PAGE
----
When you think about it, aren’t guilt and rejection two sides of the same coin when it comes to post-divorce emotions? It makes sense that a partner who decides to terminate the marriage would experience more guilt, while the person who feels left would suffer from feelings of rejection. Notice the difference in their priorities. The dumper typically focuses on personal growth and will say things like “I have to find myself.” On the other hand, dumpees usually express a desire to work on the relationship and will say things like “Just tell me what you want me to change and I’ll work on it.”

Although it’s not an exact science, we might expect about that roughly the same amount of people would identify themselves as the person who was left (dumpee) as the one who decided to leave (dumper). However, in a small percentage of divorces, people say their divorce was mutual. In these cases, it’s normal to feel both guilty and rejected at times.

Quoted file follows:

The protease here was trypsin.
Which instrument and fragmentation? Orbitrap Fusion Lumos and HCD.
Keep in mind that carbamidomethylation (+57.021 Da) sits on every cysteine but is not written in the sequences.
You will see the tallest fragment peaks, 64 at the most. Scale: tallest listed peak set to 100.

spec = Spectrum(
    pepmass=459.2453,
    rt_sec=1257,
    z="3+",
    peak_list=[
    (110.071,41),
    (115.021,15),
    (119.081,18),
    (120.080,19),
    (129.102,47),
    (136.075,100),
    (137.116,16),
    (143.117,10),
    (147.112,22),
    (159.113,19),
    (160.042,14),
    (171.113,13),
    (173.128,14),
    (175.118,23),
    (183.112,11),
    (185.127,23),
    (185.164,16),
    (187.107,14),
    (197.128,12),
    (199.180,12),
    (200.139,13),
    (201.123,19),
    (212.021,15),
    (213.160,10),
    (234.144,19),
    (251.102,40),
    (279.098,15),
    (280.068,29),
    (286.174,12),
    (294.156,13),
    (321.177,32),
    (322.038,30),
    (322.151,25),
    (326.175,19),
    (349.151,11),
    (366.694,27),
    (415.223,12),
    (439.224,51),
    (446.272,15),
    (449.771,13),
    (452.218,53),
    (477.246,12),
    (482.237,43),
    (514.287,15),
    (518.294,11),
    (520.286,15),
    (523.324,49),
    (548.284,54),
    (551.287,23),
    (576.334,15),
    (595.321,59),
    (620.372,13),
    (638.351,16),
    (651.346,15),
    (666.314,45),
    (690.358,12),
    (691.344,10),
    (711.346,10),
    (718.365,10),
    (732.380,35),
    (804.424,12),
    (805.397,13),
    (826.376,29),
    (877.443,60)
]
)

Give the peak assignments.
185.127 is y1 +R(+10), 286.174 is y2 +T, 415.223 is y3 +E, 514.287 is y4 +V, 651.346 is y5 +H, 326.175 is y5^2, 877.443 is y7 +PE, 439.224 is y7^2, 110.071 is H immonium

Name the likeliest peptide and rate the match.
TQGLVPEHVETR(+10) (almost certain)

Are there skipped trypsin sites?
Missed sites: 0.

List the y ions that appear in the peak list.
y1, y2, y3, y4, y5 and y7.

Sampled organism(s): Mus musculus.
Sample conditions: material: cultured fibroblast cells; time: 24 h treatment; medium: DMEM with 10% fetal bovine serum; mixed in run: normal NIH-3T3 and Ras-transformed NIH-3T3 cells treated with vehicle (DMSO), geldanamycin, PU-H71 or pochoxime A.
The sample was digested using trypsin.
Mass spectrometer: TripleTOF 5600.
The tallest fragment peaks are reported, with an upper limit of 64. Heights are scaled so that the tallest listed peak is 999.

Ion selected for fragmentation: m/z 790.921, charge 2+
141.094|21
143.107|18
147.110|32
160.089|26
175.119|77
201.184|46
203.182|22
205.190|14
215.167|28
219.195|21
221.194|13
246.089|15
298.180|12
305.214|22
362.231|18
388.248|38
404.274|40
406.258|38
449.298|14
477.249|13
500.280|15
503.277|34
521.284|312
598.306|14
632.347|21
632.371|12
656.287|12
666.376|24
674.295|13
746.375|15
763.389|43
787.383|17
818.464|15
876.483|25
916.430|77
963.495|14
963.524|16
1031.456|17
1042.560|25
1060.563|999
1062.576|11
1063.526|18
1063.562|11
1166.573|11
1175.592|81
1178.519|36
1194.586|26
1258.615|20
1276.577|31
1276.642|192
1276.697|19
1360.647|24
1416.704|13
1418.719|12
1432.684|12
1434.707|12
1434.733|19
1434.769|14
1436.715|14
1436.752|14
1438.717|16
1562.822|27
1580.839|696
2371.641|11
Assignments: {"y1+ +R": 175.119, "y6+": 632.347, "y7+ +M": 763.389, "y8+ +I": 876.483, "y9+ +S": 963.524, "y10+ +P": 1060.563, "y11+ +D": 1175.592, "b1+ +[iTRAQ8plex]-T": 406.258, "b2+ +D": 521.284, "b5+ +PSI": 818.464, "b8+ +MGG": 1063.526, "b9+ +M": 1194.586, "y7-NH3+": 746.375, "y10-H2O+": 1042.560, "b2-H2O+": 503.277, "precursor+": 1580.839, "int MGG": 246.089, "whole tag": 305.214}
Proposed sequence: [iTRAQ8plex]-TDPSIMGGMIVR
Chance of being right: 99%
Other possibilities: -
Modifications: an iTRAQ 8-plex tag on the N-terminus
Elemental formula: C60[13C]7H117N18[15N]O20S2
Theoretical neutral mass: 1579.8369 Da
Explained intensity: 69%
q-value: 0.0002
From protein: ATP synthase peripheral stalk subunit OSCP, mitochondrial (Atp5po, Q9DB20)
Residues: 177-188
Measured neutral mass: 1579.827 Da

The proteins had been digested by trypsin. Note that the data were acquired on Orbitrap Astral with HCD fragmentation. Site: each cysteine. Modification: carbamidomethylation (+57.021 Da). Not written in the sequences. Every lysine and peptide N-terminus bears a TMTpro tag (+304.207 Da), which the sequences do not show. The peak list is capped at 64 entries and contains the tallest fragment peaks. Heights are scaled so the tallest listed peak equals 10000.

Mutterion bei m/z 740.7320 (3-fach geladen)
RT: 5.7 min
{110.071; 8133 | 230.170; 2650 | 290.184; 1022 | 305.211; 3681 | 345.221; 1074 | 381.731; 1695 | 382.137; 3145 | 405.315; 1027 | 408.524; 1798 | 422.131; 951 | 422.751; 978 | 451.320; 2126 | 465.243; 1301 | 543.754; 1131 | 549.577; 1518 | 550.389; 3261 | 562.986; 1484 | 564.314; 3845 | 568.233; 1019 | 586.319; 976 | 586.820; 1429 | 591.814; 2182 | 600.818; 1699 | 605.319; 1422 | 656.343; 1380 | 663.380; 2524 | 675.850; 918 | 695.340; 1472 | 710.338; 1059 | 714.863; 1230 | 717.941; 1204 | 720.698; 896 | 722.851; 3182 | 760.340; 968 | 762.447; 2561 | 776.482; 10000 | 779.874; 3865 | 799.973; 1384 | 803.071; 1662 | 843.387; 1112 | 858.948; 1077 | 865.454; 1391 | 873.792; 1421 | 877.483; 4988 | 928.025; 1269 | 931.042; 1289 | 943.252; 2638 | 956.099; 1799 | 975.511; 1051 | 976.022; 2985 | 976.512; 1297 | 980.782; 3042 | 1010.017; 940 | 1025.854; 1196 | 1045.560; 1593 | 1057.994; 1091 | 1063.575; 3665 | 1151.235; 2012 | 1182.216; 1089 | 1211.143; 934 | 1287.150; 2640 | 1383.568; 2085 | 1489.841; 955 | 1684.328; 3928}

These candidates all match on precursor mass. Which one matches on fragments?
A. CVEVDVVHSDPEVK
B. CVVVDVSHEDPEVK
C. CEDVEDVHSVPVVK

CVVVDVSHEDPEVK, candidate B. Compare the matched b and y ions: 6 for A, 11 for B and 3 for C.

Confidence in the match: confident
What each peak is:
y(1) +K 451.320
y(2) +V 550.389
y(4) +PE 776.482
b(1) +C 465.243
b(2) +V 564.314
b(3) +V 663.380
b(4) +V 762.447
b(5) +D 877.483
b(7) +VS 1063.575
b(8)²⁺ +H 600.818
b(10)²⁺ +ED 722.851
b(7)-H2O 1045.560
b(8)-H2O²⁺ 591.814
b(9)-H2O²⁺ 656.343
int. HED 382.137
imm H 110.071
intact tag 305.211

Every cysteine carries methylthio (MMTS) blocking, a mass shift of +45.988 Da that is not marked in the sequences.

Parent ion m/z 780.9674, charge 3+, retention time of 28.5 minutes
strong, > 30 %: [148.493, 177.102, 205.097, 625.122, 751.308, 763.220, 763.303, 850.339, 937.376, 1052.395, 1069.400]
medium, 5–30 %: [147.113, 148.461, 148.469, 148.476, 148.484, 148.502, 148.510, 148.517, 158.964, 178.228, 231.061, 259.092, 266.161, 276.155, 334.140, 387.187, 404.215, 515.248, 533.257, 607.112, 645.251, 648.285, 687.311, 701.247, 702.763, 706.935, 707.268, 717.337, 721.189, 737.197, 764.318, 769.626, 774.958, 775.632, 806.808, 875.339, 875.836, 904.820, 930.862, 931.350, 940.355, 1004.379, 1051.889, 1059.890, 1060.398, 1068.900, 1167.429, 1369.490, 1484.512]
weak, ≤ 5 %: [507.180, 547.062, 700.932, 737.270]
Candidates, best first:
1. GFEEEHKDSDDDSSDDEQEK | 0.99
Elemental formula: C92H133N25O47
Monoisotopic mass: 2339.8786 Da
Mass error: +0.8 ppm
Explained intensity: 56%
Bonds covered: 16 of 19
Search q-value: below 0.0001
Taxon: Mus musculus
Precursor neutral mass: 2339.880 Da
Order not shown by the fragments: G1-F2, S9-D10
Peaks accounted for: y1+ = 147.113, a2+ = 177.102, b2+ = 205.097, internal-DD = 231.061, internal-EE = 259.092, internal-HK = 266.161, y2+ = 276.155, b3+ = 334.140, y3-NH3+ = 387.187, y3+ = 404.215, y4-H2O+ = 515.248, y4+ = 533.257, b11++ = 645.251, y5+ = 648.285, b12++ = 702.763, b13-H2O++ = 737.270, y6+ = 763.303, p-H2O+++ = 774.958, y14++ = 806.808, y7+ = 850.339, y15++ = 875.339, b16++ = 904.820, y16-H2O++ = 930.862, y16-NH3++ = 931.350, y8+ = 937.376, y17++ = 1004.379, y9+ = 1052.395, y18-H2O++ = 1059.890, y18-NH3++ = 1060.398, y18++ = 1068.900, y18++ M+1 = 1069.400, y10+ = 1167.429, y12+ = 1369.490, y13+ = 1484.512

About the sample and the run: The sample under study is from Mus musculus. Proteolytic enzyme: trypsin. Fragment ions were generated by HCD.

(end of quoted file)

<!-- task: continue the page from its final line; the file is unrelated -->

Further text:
Guilt is a complex emotion, which probably explains why Dr. Fisher outlines two types. Appropriate guilt and free-floating guilt differ in their intensity and impact on a person’s life. Most people feel appropriate guilt when they believe they’ve done something wrong that hurts another person. Some parents feel guilty because their marriage was abusive and they didn’t take action sooner. Others may feel guilt or regret because their child may be struggling emotionally with post-divorce life. On the other hand, free-floating guilt usually exists from our childhood reservoir of unexpressed guilt feelings and it leaves us feeling anxious and fearful about many situations. Appropriate guilt can be worked through more easily than free-floating guilt. In my experience, both types of guilt can be resistant to change and can lead to depression if they aren’t dealt with. For many people, therapy is an essential tool to help process these difficult emotions.